Foster a child, change a life.

Frequently Asked Questions

What is a foster parent?

A foster parent is someone who provides temporary care to a child who is unable to live with his or her natural family and is in the care of The Children’s Aid Society. Foster parents provide a stable and supportive home for a child for however long he or she needs to be in care. The child takes part in family life like any other member of the family and participates in family and community activities.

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What is the difference between foster care and adoption?

Foster care is temporary; foster parents do not assume legal guardianship of the child and usually a child residing in a foster home will continue to have visits with members of the natural family. Where possible, the intention in fostering is to re-unite the child with his or her natural family. Adoption, on the other hand, is a permanent arrangement; parents assume legal guardianship of the child and usually there is no contact with the natural family.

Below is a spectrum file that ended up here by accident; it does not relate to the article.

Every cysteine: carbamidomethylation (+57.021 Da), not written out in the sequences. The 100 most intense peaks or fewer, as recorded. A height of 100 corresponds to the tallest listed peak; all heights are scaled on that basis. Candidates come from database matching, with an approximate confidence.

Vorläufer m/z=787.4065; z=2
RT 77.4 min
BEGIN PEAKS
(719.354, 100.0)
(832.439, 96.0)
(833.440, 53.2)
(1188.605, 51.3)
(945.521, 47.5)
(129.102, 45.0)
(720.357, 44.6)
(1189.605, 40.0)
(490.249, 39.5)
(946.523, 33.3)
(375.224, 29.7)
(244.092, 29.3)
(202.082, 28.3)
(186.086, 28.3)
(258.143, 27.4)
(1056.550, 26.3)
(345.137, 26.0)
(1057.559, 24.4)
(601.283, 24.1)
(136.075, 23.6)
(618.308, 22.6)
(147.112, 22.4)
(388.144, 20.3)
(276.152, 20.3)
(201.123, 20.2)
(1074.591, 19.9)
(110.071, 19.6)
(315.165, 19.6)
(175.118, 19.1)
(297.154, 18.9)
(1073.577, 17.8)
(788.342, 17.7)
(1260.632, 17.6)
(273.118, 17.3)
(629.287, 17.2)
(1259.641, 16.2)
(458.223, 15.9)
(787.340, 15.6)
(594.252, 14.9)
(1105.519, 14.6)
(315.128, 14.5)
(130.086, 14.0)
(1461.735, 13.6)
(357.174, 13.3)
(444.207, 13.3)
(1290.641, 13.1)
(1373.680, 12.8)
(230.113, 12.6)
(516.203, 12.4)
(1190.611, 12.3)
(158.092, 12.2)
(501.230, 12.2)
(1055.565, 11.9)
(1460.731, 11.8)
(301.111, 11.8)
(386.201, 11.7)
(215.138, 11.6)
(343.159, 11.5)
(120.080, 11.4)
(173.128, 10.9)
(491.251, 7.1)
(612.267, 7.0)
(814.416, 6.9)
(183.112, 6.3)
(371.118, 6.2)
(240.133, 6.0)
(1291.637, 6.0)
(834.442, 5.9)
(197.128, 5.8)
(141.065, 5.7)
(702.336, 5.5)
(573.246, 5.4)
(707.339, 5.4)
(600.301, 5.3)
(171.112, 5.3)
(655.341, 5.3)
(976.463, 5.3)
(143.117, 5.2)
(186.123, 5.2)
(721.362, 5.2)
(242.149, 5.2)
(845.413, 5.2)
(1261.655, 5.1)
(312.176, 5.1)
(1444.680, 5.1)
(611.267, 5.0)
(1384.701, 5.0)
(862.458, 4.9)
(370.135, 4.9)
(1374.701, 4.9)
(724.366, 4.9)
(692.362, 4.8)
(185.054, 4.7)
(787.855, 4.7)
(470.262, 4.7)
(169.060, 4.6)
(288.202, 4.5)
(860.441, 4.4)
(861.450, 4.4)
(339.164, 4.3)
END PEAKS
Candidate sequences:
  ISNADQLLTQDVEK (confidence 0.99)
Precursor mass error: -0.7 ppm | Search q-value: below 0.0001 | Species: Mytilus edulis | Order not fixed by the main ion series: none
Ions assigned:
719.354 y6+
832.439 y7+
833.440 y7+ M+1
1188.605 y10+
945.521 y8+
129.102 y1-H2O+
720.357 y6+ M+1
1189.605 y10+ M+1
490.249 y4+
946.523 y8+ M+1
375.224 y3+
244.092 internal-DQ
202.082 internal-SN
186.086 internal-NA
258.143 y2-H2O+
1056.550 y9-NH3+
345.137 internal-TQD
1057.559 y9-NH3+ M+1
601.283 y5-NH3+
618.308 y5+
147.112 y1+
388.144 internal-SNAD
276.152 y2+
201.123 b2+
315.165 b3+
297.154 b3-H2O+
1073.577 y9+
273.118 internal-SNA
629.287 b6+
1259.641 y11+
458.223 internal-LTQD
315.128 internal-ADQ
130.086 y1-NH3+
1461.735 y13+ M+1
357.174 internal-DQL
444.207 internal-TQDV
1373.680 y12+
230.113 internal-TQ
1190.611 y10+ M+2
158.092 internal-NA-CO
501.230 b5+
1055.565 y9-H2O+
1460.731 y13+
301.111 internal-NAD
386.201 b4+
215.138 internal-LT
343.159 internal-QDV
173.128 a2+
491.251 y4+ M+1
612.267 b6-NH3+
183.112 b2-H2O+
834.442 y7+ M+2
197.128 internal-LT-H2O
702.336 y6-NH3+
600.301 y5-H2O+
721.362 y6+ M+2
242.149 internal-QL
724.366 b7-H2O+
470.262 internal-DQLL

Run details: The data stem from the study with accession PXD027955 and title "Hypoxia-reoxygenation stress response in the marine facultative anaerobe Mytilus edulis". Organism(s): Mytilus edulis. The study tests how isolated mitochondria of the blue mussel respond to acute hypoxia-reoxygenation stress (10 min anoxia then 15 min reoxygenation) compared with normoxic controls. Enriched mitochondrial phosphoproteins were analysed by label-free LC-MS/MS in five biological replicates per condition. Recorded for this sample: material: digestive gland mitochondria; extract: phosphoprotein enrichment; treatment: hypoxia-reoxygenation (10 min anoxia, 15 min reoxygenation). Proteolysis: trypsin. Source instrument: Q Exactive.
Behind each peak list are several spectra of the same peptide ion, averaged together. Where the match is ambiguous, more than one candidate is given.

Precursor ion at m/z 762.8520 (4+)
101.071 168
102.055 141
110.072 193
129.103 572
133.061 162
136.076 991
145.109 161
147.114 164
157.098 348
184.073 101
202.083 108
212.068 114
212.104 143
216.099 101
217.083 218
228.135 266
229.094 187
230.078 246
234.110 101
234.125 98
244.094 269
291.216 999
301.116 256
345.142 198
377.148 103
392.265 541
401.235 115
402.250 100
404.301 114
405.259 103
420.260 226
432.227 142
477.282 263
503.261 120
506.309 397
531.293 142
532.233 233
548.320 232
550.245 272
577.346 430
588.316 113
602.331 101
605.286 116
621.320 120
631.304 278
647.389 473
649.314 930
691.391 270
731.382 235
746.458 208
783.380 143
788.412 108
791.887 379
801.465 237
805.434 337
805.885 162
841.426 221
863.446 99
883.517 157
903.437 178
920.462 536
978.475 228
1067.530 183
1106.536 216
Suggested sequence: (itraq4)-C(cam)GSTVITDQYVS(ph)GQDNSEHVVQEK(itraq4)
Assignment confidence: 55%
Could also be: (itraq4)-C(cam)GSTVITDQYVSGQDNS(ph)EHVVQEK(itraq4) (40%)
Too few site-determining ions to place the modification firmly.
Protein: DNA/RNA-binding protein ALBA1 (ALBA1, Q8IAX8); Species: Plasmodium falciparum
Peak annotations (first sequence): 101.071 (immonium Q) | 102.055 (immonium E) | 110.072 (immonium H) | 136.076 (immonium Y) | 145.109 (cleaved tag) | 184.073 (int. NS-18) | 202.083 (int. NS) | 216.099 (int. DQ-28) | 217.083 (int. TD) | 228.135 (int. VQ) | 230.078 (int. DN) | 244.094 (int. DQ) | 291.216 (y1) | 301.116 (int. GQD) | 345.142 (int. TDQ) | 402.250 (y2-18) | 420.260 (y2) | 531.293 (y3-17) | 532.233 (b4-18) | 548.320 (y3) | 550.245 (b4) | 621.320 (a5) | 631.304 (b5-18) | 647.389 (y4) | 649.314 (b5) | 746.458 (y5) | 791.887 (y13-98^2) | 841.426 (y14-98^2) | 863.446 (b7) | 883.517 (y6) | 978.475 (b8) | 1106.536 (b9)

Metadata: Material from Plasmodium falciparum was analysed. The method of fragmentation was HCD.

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Why are children admitted into care?  Why are they not living at home?

Children are admitted into care either by apprehension or parental consent for dozens of different reasons, including physical abuse, neglect, sexual abuse, lack of supervision, lack of housing, parental illness, behaviour problem, emotional rejection, severe parent-child conflict.  In some instances children have been abandoned or parents are too ill or troubled to provide care for their children.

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What are the ages of children who are in care?